The reaction of the chap on the door at Le Bidule told me that they weren’t used to seeing English stag parties in La Baule. His eyes narrowed and a scowl spread across his face. Marching up to our sober stag, dressed for the evening in typical Gallic attire, he finger-wagged aggressively at the beret, fake moustache and string of garlic. ‘Ça, ça et ça — non,’ came straight from the de Gaulle school of diplomacy. The response to my timid ‘Pourquoi?’ left us in little doubt: if we wanted our aperitif, the outfit had to go.
No, La Baule is not your typical stag destination. The 12km-long beach on Brittany’s southern coast was a place of un-realised holiday potential until the late 19th century. With the arrival of the railways, casinos and luxury hotels were built and wealthy, stylish visitors began to stream in.
Now, following a spate of development in the 1960s and 1970s, it is — to borrow a sporting cliché — a town of two halves. From the seafront it looks like any other resort, with a string of high-rise apartment blocks, all with balconies from which to enjoy the evening sun. But venture one or two roads back and you could still be in the La Baule of the early 20th century, with extravagant villas nestled among the pine trees.
Madame at the charming Residence Les Sylphes was less alarmed than the unfriendly doorman at the sight of 11 Englishmen bearing down on her. That, I am almost entirely sure, was thanks to the Frenchman in our dozen: Pierre is a local, and La Baule was his idea for James’s enterrement de vie de garçon.
And what an idea it was. Prague it isn’t, but to my mind there could have been no finer location. How could you top an evening that kicked off with carafes of rosé on the beach, moved on to dinner at Les Sablons, where platters of fruits de mer and buckwheat crêpes were washed down with local muscadet, and finished off with post-prandial drinks with some local beauties?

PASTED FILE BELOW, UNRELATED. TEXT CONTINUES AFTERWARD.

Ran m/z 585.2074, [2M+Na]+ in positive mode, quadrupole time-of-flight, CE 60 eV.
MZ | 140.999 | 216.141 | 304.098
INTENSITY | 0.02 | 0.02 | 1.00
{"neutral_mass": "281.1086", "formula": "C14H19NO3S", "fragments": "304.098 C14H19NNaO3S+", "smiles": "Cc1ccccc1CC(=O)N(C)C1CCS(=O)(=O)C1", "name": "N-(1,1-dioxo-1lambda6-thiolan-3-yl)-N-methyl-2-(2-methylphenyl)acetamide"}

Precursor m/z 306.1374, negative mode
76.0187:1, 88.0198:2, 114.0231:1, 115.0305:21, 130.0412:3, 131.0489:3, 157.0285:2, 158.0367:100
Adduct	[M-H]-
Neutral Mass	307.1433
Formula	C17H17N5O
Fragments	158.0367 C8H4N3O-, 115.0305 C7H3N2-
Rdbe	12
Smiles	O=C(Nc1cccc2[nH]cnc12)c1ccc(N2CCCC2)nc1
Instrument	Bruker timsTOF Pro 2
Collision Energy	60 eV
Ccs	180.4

It is tiresome to say so, but, with a few honorable exceptions, the French really do seafood much better than us. As I slurped another oyster, picked away with my winkle-picker, and cracked a crab claw, I congratulated myself on following Pierre’s advice and steering clear of Europe’s fleshpots.
Even a strained hamstring, earned on Saturday during the obligatory physical challenge — waterskiing — didn’t dent my enthusiasm for our host town. In fact the only thing that tainted it was overzealous policing of our fun by a few officious locals. As well as committing the crime of dressing like a parody Frenchman, we were told off for being too loud in the restaurant, for standing in the wrong place in the street, for picnicking on the beach, and for ignoring Madame’s demand that we exit our rooms at 10.30 a.m. on the Sunday morning.
On the flight back from Nantes, a thought struck me: if this is the type of welcome that David Cameron will receive at his next set of EU reform negotiations with French officials, I don’t hold out much out hope of success.
Mind you, if he makes the trip west to La Baule for a post-negotiation seaside break, he can’t fail to be charmed.